Of course, everything in moderation can help. When you overdo it on the other hand, which just about everyone eventually does, things get worse.

This can get especially bad when your partner is taking meds by the handful. When that happens, you’re basically stuck taking care of your partner while you watch him or her pass out, and then not remember any of it the next day. But hey… we all have that friend. You just happen to be dating one.

Sadly, anxiety is contagious.

Anxiety leads to a stressful life, which leads to your partner also being exposed to stress and anxiety. Just like misery, anxiety loves company just the same.

You’re going to have to learn to manage both your anxiety levels as well as your partner’s.

If you are good about it, it’s doable; he or she may not be able to control his or her anxiety, but you can; however, anxiety has a way of beating us down over time. There is a chance you’re going to need to find help yourself.

You will have the urge to hold back your own anxiety, but often it’s just better to let it go.

Having a partner suffering from anxiety is not easy to deal with, by any means. You will often find yourself reaching your limit, but you’re not going to want to show him or her you’re feeling anxious and/or stressed because you don’t want to add fuel to the fire.

The problem with this theory is regardless of whether you’re going to add fuel or not, the fire is going to burn -- but now it’s going to burn for the both of you.

If you allow yourself to feel what you’re feeling and try to let go, you may burn down the house, but at least the accumulative fire will eventually die out.

Plus, knowing he or she isn’t alone in the way he or she feels can be exactly what your partner needs.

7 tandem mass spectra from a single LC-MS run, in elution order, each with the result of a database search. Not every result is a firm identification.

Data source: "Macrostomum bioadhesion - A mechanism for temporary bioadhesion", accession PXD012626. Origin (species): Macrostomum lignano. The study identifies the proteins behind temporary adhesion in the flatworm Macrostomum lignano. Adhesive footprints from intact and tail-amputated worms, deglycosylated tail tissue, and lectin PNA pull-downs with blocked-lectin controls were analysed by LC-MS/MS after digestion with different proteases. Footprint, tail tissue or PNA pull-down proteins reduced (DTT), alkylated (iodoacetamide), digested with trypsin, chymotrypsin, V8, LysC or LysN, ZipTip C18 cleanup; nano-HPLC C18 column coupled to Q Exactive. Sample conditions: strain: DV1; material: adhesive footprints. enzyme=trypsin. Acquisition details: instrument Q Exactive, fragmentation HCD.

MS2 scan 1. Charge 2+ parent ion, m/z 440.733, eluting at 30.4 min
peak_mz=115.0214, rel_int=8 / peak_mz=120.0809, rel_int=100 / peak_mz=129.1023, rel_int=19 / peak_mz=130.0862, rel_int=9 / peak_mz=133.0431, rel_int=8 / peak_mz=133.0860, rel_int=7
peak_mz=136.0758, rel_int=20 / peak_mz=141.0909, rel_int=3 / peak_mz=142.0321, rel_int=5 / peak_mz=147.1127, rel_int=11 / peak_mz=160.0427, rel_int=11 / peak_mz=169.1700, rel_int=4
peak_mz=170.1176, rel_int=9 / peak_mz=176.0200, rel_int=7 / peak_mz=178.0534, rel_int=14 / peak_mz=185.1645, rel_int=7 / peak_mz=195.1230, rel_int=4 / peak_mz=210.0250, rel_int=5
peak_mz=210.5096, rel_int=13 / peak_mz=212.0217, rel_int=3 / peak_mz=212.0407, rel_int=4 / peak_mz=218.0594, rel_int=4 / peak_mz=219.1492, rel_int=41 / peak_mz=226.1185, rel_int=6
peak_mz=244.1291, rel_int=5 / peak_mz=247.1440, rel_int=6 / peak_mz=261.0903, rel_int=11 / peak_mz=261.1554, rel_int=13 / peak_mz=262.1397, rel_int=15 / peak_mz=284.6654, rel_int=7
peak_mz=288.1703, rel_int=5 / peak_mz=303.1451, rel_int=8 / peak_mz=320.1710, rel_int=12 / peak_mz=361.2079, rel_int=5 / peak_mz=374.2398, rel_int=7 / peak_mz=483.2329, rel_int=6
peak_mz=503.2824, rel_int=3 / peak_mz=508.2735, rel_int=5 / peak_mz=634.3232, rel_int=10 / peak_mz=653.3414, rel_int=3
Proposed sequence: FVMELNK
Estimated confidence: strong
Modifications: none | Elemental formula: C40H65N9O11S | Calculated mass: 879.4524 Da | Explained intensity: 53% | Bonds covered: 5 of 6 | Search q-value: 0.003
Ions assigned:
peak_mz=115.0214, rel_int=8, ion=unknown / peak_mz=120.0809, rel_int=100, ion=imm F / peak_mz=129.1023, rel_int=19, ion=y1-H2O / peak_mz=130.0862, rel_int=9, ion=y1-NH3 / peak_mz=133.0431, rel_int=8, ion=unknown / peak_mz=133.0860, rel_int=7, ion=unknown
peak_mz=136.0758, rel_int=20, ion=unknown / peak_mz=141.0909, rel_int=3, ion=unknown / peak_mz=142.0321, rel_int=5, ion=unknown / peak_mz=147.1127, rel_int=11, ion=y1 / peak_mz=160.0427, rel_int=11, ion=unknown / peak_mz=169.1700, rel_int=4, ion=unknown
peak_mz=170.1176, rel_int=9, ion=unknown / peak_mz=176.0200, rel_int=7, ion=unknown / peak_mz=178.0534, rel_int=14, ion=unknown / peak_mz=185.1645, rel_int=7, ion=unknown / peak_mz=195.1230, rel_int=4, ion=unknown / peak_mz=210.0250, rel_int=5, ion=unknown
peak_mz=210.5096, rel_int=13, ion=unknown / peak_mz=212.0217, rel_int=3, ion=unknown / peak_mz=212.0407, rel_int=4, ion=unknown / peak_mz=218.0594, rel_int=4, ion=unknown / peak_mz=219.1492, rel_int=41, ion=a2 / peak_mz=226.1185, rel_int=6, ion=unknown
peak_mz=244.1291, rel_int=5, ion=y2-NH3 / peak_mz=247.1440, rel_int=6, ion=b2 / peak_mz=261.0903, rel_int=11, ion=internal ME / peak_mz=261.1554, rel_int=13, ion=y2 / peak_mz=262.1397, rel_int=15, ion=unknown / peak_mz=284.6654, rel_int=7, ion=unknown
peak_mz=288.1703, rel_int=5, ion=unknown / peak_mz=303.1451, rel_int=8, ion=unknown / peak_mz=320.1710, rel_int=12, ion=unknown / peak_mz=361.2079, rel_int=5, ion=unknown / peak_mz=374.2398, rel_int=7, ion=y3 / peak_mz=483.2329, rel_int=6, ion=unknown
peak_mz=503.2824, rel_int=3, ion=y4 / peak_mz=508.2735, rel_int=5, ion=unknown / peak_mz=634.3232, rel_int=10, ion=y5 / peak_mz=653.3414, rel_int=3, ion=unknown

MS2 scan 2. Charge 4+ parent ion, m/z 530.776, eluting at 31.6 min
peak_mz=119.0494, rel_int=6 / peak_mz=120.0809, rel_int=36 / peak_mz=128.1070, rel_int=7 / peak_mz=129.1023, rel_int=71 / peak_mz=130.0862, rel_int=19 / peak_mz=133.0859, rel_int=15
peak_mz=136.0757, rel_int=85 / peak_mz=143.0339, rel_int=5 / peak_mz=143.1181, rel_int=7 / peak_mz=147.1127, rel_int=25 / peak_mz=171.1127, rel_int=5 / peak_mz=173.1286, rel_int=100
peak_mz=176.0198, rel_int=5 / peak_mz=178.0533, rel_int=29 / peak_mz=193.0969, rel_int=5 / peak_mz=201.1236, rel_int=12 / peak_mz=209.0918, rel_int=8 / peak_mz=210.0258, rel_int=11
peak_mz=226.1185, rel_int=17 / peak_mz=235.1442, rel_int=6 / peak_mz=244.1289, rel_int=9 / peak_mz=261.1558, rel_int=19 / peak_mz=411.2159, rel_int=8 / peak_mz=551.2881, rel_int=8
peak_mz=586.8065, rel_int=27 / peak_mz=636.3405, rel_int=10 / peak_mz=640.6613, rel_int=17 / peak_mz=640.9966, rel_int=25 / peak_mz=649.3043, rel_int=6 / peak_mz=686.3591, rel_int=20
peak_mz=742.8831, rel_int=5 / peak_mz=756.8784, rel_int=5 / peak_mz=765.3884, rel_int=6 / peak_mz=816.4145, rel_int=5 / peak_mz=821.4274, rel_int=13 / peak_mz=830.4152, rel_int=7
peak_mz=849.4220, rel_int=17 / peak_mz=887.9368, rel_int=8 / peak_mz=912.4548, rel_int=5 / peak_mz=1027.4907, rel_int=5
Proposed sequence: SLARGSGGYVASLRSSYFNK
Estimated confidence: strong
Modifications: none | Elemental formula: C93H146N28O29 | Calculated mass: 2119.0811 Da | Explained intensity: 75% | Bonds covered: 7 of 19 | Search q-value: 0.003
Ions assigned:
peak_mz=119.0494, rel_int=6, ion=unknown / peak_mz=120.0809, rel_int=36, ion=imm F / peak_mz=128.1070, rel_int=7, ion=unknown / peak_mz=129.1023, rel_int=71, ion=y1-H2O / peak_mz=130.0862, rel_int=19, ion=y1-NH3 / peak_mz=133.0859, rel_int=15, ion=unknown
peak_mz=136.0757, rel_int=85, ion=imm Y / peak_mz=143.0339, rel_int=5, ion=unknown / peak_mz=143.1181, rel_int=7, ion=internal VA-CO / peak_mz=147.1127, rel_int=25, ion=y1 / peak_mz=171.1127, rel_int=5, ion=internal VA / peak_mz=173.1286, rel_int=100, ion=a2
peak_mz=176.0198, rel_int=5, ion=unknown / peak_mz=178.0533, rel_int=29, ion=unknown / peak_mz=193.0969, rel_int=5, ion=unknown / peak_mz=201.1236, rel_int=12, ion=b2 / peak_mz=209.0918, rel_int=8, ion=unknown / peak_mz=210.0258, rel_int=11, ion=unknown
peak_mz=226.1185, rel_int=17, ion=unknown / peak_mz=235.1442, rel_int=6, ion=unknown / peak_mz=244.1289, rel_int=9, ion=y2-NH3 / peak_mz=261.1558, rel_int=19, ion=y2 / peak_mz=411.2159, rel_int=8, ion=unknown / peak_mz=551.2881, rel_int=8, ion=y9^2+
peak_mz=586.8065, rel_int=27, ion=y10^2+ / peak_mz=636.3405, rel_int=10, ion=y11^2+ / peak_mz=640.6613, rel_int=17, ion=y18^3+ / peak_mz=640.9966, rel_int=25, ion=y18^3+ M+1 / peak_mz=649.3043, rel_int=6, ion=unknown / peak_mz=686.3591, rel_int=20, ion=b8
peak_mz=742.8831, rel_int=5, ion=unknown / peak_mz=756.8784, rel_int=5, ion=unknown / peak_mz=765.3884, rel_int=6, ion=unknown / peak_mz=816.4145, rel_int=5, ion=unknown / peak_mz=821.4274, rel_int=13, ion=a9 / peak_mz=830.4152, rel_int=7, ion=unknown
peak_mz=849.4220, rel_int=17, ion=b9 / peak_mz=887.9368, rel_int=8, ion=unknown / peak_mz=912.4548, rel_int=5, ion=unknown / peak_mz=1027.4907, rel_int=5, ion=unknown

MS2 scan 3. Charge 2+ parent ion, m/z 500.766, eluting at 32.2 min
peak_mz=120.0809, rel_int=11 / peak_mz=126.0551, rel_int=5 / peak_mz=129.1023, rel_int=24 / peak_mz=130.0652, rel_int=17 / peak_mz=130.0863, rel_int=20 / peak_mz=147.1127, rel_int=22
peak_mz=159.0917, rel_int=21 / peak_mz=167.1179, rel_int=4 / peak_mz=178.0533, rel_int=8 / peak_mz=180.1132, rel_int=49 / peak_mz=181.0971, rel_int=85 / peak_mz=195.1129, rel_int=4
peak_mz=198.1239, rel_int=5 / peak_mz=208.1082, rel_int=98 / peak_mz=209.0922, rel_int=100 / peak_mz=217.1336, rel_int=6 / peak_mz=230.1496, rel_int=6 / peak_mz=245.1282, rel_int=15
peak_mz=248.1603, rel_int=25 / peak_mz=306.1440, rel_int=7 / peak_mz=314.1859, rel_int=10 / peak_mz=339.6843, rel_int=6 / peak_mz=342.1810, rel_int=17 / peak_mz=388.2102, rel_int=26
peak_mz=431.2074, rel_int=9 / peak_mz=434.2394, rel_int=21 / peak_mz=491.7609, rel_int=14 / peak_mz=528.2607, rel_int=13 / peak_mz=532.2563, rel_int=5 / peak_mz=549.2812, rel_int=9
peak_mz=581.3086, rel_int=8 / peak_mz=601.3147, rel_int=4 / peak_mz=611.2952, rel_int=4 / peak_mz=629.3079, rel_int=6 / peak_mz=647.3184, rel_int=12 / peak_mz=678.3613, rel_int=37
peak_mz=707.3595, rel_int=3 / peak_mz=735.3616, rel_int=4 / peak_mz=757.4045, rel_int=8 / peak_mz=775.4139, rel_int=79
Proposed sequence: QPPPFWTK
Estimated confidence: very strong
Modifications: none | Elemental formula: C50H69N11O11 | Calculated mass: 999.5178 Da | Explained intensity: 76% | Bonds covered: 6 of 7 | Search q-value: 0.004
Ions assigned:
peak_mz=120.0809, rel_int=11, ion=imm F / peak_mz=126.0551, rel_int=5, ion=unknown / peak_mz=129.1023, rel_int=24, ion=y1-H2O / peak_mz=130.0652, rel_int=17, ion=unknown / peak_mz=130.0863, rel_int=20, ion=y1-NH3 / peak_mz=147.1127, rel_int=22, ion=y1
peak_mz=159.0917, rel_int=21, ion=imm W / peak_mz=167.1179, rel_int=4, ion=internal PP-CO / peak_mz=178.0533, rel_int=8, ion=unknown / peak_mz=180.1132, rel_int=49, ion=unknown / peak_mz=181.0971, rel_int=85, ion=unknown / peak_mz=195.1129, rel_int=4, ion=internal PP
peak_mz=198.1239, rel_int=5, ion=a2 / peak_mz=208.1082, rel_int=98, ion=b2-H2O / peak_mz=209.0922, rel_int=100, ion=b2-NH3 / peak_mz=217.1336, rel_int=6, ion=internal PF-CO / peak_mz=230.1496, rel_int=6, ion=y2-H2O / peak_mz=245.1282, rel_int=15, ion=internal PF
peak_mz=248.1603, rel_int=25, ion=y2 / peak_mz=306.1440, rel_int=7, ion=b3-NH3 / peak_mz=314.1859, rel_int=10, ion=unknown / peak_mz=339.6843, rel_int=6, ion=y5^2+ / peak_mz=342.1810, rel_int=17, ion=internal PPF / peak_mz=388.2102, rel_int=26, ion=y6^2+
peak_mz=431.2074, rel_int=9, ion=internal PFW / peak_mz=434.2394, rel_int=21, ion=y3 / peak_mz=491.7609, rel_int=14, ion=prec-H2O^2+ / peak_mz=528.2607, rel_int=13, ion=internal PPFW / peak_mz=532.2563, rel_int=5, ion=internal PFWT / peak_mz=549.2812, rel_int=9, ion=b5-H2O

Others will judge you -- both of you

This should come as no surprise, as everyone is always going to judge you -- from the moment you’re born, to the moment you die.

When you are dating someone with anxiety problems, people are going to judge the both of you much more openly. You’re going to have to learn to do the only thing you can do: Say "f*ck 'em."

You’re going to have to be supportive and non-judgmental.

Everyone else may be judging your partner, but you can’t, which isn’t a problem when you truly love a person. When we fall in love, we really do find ourselves blind to the other’s flaws -- or at least aren’t bothered by them.

What’s hard is being supportive and non-judgmental all the time. There will be times when being supportive will be incredibly difficult for you.

At such times, you’re going to have to remind yourself why you love and want to spend the rest of your life with this person.

Sometimes, it can be too difficult.

Sometimes the relationship is too difficult for you to manage; sometimes it ends up feeling like it isn’t worth the trouble at all.

This is something you are going to have to decide for yourself, as we all have our own limits.

All I can suggest is to do your best to stick it out for as long as you can, but at the same time to be honest with yourself. When their anxiety is ruining your life, it may be better for the both of you to part ways.

For More Of His Thoughts And Ramblings, Follow Paul Hudson On Twitter And Facebook.